Wendell wants to bridge divide
04/25/2014 3:43 PM
04/25/2014 3:55 PM
Wendell commissioners aired their concerns last Saturday about Wendell Falls, a 4,000-home mixed-use community development project that was recently restarted and could more than double the town’s population.
At their annual retreat, commissioners began discussing the socioeconomic divide that they are worried will come between Wendell Falls and the current downtown area once the planned community is built.
“We want (Wendell Falls residents) to feel connected to the town,” commissioner Ginna Gray said.
Wendell Falls, with more than 100 acres of retail space, is closer to Knightdale than it is to Wendell’s downtown area, prompting the board to question which town will really benefit from the project.
Commissioners have concerns that both factors would mean future Falls residents would stay within the high-end community or head to Knightdale, which already has a large retail hub at Midway Plantation, anchored by stores such as Target, Best Buy and Kohl’s.
Wendell, however, has been working to revitalize its downtown district to make sure residents want to come into townto spend money.
Mayor Pro Tempore James Parham said it would be hard to lure Falls residents back to Wendell if they become used to shopping in Knightdale.
“Old habits die hard,” Parham said.
Town Manager Teresa Piner said Falls residents will still increase Wendell’s population and its property-tax base regardless of where Wendell Falls residents they want to spend recreational money.
“The revenue and taxes are in Wendell,” she said. “It will only improve our downtown.”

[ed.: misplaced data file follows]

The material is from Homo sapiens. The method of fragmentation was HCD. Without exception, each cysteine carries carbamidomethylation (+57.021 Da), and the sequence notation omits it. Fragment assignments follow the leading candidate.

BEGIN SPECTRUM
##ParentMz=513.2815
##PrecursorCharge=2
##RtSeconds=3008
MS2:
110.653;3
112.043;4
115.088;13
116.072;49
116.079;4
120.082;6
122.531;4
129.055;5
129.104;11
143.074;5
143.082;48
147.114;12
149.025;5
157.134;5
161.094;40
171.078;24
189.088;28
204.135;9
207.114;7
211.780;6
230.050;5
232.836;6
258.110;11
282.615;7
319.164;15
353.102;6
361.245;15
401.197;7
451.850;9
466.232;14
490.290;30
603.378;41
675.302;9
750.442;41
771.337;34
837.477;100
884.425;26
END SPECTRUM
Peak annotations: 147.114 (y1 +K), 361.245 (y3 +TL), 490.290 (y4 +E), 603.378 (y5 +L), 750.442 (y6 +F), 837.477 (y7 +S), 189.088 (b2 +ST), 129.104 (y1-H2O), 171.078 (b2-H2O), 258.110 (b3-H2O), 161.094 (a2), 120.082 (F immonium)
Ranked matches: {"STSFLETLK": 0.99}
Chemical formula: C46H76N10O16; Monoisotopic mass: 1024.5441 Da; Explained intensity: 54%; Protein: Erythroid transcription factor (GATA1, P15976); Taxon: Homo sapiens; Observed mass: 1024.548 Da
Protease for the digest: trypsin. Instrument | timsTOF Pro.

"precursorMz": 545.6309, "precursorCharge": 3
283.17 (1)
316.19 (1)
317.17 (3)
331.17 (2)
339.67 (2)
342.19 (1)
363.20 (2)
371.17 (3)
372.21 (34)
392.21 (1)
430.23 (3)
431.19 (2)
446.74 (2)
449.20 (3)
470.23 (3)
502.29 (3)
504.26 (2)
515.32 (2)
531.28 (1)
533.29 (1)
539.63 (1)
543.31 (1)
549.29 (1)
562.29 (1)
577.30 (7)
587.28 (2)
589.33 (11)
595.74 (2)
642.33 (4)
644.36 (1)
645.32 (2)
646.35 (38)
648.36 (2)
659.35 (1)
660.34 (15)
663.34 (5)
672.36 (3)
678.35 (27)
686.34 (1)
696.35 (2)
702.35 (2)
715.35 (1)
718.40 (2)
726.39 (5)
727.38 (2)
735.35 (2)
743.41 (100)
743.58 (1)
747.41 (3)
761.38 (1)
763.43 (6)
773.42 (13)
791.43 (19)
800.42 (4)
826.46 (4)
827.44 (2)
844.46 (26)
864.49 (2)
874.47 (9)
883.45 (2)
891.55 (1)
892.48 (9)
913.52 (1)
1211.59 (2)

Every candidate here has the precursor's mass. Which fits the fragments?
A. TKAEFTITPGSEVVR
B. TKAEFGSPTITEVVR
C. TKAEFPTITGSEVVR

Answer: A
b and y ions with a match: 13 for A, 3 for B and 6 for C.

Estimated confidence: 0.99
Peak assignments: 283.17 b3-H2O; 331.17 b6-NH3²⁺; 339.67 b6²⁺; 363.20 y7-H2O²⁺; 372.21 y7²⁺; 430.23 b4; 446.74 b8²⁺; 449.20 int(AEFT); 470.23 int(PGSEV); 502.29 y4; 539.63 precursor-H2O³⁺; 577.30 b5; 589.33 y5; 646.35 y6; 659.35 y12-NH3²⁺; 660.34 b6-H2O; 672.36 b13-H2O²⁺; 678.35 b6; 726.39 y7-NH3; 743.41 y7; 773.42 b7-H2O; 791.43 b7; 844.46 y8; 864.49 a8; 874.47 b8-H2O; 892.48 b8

In 2008, the town looked for an economic boost from Wendell Falls, Wachovia Bank (now Wells Fargo) foreclosed on the property. The lenders put the project on hold until a new development company asked to pick up where Mercury Development, the original developers, left off.
At that time, Piner was the town’s planning director and helped plan the first Wendell Falls effort.
According to Piner, there are efforts to connect Wendell Falls and downtown Wendell as much as possible, hence the use of the town’s name for the development and uniform landscaping in the three miles between downtown and the new neighborhood.
Avoiding “ the wrong side of the tracks”
Current commissioners however, weren’t just concerned with the location of Wendell Falls, which will feature higher-end homes and a 7,000-square-foot clubhouse. Some said they were worried the new community may create two distinct areas: a ‘rich’ Wendell with high-end housing and high-income residents and a lower-income, older Wendell situated near downtown.
According to Mayor Tim Hinnant, the low-end homes in Wendell Falls will cost roughtly what high-end homes sell for in downtown Wendell, according to proposals.
Data from the U.S. Census shows that the median price of a home in Wendell is $132,600. Between 2008-2012, there were less than 200 housing units worth $200,000 and $499,000 in the town, the proposed price range for Wendell Falls’ homes.
Newland Communities, the development company handling Wendell Falls, has not formally announced any price ranges but the company has been using many of the development’s original plans, with homes from $240,000 to $1 million.
“The demographics are going to be so split, people are going to leave (downtown) if it’s perceived to be worse,” Hinnant said.
“You don’t want to feel like you’re in competition with a neighborhood coming to your community.”
But that feeling of competition is the reason commissioner Sam Laughery said the board needed to focus efforts on revitalizing downtown with new business and events for residents.
He suggested more Parks and Recreation activities, but the Board reserved specifics for later meetings.
Hinnant cautioned commissioners about another obstacle for the small town: They need to be realistic about what can be done with the town’s small budget.
“Wendell Falls can put all their money toward amenities,” Hinnant said of the privately funded venture. “We’re not going to be able to keep up with them.” He encouraged commissioners to think about ways to create public-private partnerships for the town.
Commissioners like Gray seemed to favor the idea of increasing Parks and Rec events and services throughout the town to keep residents around downtown Wendell.
“I don’t want (that) side of Wendell to turn into the wrong side of the tracks,” she said.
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